AM: Having been on some governmental kill-list of regional towns since the 11th century insurrection of Hereward the Wake (and after that, besieging King John until he signed the Magna Carta; staging a failed uprising against Henry III; capturing Henry VI during the climactic battle of the War of the Roses; producing the Gunpowder Plotters and most of the enclosure act protestors like Captain Pouch and Captain Slash; capturing Charles I during the climactic battle of the English Civil War and then keeping him under house arrest until Cromwell could cut his head off; producing the first hotly-contested atheist MP and civil rights campaigner Charles Bradlaugh; unleashing weaponised debutante Lady Diana Spencer upon the Royal Family and in general not doing a great deal to raise our approval ratings) I think it’s fair to say that while there have been some extraordinary people, including some extraordinary musicians, that come from Northampton, the town is never going to attract the same attention as even a similarly assailed and disregarded city like Liverpool. I mean, Northampton doesn’t even get mentioned on our regional weather-forecasts, so our chances of a Nene-Beat musical explosion coming to the world’s attention are practically nil. On the other hand, even a brief glance at the above list should indicate that Northampton’s abiding cultural legacy is the extraordinary amount of spectacular troublemakers that it has turned out over the centuries.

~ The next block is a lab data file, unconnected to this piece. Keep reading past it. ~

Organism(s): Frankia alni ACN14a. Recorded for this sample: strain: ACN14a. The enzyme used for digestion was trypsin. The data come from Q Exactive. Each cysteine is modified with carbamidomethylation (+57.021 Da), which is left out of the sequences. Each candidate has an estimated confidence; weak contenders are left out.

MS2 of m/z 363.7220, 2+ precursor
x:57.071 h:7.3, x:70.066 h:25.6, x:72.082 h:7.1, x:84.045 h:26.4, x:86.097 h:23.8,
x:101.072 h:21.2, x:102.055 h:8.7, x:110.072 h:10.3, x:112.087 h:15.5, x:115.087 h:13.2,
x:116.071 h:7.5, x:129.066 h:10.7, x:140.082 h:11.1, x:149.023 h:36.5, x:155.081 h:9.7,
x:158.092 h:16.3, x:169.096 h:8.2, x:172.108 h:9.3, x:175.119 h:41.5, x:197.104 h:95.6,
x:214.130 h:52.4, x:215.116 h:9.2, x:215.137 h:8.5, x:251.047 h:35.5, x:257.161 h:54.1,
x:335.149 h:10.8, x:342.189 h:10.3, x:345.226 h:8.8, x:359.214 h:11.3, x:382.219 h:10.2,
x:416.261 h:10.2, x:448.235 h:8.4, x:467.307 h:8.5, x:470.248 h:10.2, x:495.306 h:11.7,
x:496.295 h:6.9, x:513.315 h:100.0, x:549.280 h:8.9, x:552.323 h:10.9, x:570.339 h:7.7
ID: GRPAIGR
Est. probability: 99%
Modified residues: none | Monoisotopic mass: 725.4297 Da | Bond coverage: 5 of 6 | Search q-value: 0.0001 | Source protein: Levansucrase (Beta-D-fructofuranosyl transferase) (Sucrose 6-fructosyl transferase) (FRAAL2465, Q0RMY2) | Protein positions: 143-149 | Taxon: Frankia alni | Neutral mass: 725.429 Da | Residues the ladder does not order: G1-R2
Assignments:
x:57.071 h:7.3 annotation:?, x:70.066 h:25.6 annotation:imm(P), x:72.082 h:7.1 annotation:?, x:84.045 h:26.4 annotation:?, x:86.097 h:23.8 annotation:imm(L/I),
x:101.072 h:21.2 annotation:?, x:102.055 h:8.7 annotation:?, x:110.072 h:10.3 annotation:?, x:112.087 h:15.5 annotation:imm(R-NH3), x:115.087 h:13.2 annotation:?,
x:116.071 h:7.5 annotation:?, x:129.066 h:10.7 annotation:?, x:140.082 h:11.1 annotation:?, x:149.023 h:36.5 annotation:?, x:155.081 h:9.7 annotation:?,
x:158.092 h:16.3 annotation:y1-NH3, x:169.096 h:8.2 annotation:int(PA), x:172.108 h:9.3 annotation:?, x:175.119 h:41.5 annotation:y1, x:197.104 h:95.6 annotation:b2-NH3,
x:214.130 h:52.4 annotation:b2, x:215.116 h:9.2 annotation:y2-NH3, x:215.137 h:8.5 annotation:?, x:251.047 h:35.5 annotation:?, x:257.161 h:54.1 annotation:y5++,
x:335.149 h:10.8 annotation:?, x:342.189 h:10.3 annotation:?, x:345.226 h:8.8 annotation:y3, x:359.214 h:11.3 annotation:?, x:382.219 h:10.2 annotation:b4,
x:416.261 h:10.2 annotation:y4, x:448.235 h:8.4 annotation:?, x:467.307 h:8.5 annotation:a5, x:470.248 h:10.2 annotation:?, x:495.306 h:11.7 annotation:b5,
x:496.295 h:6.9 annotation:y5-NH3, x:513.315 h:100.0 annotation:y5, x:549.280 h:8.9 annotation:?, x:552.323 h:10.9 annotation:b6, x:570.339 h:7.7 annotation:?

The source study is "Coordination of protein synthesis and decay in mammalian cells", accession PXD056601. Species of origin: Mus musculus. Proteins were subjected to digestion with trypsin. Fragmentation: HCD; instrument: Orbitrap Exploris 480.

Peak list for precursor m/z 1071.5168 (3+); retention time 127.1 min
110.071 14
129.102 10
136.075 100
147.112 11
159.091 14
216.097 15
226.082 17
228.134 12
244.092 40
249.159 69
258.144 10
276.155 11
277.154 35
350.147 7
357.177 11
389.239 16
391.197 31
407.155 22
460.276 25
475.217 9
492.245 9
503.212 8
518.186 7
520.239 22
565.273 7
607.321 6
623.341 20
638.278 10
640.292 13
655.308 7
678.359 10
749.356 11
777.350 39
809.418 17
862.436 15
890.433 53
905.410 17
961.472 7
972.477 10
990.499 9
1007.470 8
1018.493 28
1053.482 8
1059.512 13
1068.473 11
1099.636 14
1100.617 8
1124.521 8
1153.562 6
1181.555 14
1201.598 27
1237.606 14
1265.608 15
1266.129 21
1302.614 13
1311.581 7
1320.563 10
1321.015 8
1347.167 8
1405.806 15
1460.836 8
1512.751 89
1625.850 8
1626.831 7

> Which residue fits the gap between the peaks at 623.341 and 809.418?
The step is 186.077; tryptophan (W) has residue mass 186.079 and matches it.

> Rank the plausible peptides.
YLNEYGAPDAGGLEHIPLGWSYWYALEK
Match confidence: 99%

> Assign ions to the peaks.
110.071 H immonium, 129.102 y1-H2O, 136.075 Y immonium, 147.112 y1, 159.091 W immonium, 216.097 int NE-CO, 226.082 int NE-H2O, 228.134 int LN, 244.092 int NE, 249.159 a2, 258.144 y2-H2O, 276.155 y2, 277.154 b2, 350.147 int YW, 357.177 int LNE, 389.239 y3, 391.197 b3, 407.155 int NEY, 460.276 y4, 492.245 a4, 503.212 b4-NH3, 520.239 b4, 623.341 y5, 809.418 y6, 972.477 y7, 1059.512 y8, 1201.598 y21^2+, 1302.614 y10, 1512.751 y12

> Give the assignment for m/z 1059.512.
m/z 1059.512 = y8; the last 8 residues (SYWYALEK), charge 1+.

VP: Could you give us a brief history of the Arts Lab and its current activities?
AM: The concept of Arts Labs was first formulated by 1960s visionary Jim Haynes, with his notion that anyone, anywhere, could gather together with likeminded individuals and produce art of whatever kind they wanted in a mutually supportive and completely unsupervised environment. I first joined Northampton’s Arts Lab when I was 16, and it was without doubt the single biggest influence on the way that I’ve approach my art – as a kind of inventive play – throughout my career.
David Bowie was someone else whose Arts Lab background was evident in the multimedia theatrics that he pursued right up to the end. So, yes, Arts Labs were an incredibly important part of the alternative culture that I was produced by, and their absence over the last forty years is perhaps partly responsible for the decreasing amount of artistic vigour evident during that period.
In 2015, asked to talk to some local students about anarchy and alternative politics, it struck me that what the 21st century was thus far lacking was any kind of an authentic counter-culture, a point which John Higgs makes more eloquently in his KLF book. It was decided that a Day of Counter Culture should be staged at the Northampton University in November that year, when an assortment of counter-cultural figures like me and Melinda, Scroobius Pip, Robin Ince, Francesca Martinez, Josie Long and Grace Petrie talked about counter culture before a generally appreciative audience.